Conference presenters from Thailand described pressure tactics that the US government has used to ensure that Thailand would not produce or import low cost AIDS drugs or any other life-saving patented drugs. In 1993, under US urging, Thailand adopted a law banning parallel imports, which allow the importation of drugs to one country from another where the patent holder sells the identical drug at a lower price. Parallel imports are widely used by many countries, including the United Kingdom and the Netherlands, to bring down the cost of drug therapies.
Trade pressure against Thailand was most recently stimulated by the government's attempt to begin producing the anti-HIV drug ddI. The government was planning to offer people with AIDS at least one low-tech double therapy combination (AZT/ddI) at an affordable price. Currently, ddI is exclusively marketed by Bristol-Myers Squibb at a monthly cost of $166. Since July, 1997 the daily minimum wage in Thailand has been frozen at $4.50.
Thailand dropped its ddI plan when it was threatened with trade sanctions on some of its key exports. This threat came at a time when the Thai economy was reeling from the widespread South East Asian financial crisis. Thai physicians and patients were particularly outraged when they discovered that ddI was invented by the US government and is licensed on an exclusive basis to the US drug manufacturer Bristol-Myers Squibb.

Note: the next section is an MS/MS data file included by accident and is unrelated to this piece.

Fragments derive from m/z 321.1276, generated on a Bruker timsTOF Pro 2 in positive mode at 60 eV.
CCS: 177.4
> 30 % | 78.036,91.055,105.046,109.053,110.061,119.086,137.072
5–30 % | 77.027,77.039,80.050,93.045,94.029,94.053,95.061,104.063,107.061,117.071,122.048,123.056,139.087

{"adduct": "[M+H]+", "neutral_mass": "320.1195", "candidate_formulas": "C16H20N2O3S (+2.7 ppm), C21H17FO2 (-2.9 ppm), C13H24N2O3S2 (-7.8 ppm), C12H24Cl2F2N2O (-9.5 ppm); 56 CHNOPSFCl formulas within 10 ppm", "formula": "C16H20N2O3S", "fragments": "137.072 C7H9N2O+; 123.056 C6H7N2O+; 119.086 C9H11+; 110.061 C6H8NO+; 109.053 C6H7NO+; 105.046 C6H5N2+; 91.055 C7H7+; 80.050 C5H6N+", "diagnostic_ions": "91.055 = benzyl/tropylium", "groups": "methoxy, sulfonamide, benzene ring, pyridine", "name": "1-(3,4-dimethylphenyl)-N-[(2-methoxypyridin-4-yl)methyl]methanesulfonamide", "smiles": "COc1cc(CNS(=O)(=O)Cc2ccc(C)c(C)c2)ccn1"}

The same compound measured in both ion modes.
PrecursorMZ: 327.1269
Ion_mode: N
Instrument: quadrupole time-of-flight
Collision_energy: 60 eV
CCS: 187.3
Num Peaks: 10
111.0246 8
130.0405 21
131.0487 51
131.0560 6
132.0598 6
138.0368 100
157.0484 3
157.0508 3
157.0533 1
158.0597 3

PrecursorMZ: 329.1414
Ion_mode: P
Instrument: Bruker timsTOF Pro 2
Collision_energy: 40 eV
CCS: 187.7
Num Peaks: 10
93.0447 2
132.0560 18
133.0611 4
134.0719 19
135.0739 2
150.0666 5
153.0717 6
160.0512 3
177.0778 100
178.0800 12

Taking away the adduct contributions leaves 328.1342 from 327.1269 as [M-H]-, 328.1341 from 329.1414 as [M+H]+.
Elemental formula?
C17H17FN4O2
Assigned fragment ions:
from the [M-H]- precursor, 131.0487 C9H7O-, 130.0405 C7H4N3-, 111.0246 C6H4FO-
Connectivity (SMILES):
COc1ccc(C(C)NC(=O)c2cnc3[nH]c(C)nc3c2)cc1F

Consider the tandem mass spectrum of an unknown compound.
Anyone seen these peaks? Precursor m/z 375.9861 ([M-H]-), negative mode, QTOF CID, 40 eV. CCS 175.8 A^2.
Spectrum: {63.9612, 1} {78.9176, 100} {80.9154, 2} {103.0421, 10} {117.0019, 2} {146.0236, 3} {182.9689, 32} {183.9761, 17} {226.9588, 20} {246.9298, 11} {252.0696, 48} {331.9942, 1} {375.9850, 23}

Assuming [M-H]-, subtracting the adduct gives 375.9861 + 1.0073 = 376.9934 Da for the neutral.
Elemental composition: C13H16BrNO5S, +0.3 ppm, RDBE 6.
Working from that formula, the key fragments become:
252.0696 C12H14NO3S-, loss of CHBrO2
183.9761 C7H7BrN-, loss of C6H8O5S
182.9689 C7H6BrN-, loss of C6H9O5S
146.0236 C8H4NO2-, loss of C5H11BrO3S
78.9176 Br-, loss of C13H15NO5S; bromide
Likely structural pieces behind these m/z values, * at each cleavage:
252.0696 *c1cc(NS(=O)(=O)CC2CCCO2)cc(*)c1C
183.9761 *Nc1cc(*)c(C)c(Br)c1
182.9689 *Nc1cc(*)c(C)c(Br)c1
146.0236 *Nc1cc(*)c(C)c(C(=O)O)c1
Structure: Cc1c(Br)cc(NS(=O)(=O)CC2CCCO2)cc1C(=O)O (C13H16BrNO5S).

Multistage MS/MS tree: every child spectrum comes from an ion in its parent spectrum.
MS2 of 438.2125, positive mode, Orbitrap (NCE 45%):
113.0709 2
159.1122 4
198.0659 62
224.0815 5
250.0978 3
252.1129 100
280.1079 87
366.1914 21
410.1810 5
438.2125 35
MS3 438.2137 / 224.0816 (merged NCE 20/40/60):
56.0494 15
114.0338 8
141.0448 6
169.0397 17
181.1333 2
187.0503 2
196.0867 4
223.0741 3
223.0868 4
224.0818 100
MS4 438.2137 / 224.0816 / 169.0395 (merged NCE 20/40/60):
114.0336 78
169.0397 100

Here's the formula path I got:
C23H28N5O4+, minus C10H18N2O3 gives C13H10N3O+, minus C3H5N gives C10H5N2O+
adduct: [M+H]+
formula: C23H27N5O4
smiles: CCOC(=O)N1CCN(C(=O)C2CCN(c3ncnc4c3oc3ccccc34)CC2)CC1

In addition, last summer the US stimulated a Thai legislative bill, expected to be signed into law soon, that severely restricts the use of compulsory licenses. Under the urging of US trade officials, Thailand will implement a law that is much more restrictive than the rules set out in the TRIPS agreement, the internationally accepted standard.
Unlike the current situation in Thailand, the Indian drug industry is a good example of what happens when companies are given the authority to produce drugs for the local market without paying daunting licensing fees. Under TRIPS, compulsory licenses could be granted to produce essential medicines to treat life-threatening diseases, mimicking the currently unregulated system in India: Lariam, a treatment for Malaria costs $37 in the US and $4 in India while the AIDS treatment AZT cost $239 per month in the US and $48 in India.